A recent study indicated that schools with strong leadership and ubiquitous role-model figures demonstrate higher success among students, according to an article in Sify News.
The study entitled “Learning from Leadership: Investigating the Links to Improved Student Learning” claimed that students’ achievements and test scores were higher in schools that extended and diversified leadership positions. Success rose if principals and other traditional leadership figures shared authority and leadership roles with all faculty members.
This grants younger students constant supervision by a respected role model figure. Every teacher can then emphasize the importance of learning and schoolwork, opposed to just the school’s principal. Students are more efficiently motivated by multiple positive influences; rather than a single role model, according to the study.
The study also noted the importance of emphasizing attainable student goals that motivate students to higher levels of achievement.
Kyla Wahlstrom and Karen Seashore Louis from the University of Minnesota College of Education and Human Development and Kenneth Leithwood and Stephen Anderson from the University of Toronto conducted this study.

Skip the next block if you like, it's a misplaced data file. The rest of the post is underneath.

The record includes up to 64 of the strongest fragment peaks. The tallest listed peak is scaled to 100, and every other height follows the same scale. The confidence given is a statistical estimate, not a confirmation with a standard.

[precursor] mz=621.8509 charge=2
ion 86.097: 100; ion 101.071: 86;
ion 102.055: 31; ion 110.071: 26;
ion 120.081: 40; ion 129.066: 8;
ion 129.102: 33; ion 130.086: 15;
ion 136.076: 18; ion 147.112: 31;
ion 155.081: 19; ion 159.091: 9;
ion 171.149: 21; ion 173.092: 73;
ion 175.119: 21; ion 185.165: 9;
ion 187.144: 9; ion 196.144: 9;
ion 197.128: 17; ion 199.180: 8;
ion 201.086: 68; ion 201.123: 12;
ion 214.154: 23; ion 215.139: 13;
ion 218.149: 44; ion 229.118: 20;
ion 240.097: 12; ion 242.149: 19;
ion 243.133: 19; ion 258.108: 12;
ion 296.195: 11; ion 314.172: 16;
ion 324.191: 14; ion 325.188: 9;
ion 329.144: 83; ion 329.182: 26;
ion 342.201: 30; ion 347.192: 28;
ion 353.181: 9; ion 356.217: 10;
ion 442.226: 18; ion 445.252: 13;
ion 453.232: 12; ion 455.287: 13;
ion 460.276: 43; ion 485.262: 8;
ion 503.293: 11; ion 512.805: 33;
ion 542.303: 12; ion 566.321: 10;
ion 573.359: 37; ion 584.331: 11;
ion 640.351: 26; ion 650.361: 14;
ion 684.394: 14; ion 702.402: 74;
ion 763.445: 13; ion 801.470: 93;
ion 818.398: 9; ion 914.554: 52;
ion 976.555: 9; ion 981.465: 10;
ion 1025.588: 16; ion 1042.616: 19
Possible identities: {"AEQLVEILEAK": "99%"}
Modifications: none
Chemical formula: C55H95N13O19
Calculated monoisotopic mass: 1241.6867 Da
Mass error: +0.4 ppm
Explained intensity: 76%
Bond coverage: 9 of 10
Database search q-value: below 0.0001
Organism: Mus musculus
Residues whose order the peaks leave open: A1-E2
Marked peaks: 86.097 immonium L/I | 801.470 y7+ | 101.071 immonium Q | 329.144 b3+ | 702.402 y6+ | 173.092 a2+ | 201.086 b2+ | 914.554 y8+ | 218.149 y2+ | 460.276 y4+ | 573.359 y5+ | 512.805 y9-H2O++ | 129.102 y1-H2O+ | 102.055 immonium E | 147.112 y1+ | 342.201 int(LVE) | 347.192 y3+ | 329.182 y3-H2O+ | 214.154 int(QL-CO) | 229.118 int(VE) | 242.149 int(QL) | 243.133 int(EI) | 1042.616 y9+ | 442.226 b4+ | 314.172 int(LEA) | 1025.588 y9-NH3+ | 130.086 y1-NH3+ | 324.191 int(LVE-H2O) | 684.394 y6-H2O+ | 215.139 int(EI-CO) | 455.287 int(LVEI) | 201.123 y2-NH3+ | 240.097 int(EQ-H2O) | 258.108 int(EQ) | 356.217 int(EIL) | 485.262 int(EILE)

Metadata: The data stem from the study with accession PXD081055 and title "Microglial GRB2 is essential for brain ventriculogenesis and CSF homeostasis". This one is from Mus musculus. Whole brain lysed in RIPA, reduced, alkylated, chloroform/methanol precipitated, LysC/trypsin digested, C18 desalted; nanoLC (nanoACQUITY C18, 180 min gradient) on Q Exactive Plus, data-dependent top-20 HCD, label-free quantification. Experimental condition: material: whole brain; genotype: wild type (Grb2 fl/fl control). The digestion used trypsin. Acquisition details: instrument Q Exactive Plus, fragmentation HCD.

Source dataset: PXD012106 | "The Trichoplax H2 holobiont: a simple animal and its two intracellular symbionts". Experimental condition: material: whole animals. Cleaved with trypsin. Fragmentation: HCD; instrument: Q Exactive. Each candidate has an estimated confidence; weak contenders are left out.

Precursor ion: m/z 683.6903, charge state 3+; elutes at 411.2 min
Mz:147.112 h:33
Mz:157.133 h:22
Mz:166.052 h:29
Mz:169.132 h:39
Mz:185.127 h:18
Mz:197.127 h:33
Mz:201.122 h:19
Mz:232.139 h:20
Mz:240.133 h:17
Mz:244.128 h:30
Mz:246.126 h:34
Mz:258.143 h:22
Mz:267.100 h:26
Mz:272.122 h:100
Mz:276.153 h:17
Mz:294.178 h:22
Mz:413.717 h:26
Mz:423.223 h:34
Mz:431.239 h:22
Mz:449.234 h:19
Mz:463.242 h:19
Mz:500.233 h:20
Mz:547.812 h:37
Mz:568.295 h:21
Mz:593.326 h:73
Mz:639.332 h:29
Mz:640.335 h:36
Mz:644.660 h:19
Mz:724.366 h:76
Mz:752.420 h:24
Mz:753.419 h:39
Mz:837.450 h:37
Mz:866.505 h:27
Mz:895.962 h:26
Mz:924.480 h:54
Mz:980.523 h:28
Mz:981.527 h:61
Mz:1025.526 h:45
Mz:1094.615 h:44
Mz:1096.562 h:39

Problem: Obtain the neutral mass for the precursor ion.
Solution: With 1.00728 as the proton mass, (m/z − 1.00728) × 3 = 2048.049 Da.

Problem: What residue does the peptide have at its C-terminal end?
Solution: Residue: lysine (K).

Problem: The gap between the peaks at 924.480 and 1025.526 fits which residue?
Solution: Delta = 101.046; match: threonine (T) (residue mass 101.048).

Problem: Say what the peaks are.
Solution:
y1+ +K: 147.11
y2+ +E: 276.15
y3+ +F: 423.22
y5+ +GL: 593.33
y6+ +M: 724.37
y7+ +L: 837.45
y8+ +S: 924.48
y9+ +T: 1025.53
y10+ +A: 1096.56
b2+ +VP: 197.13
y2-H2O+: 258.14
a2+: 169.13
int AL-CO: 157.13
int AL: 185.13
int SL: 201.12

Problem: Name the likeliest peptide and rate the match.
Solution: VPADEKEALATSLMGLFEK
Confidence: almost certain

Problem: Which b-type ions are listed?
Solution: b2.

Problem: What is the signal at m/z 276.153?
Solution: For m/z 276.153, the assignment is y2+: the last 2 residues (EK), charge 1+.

"Leadership is important because it sets the conditions and the expectations in the school that there will be excellent instruction and there will be a culture of ongoing learning for the educators and for the students in the school," said Wahlstrom, one of the study’s researchers.
The study, however, cited a few challenges that schools would need to overcome to implement effective leadership. The study’s researchers believe that most schools will need proper training and district support for principals and other administrators. Also, principals do not have enough contact with their districts to create a uniformed leadership approach across neighboring schools.
Proper leadership is not that difficult to implement in schools. It would require minimal training. However, proper leadership would need to be adopted across all employees and community members who are affiliated with that school.
"So leadership absolutely makes a difference. I can't say that strongly enough: Good leadership is critical to good education," said Wahlstrom.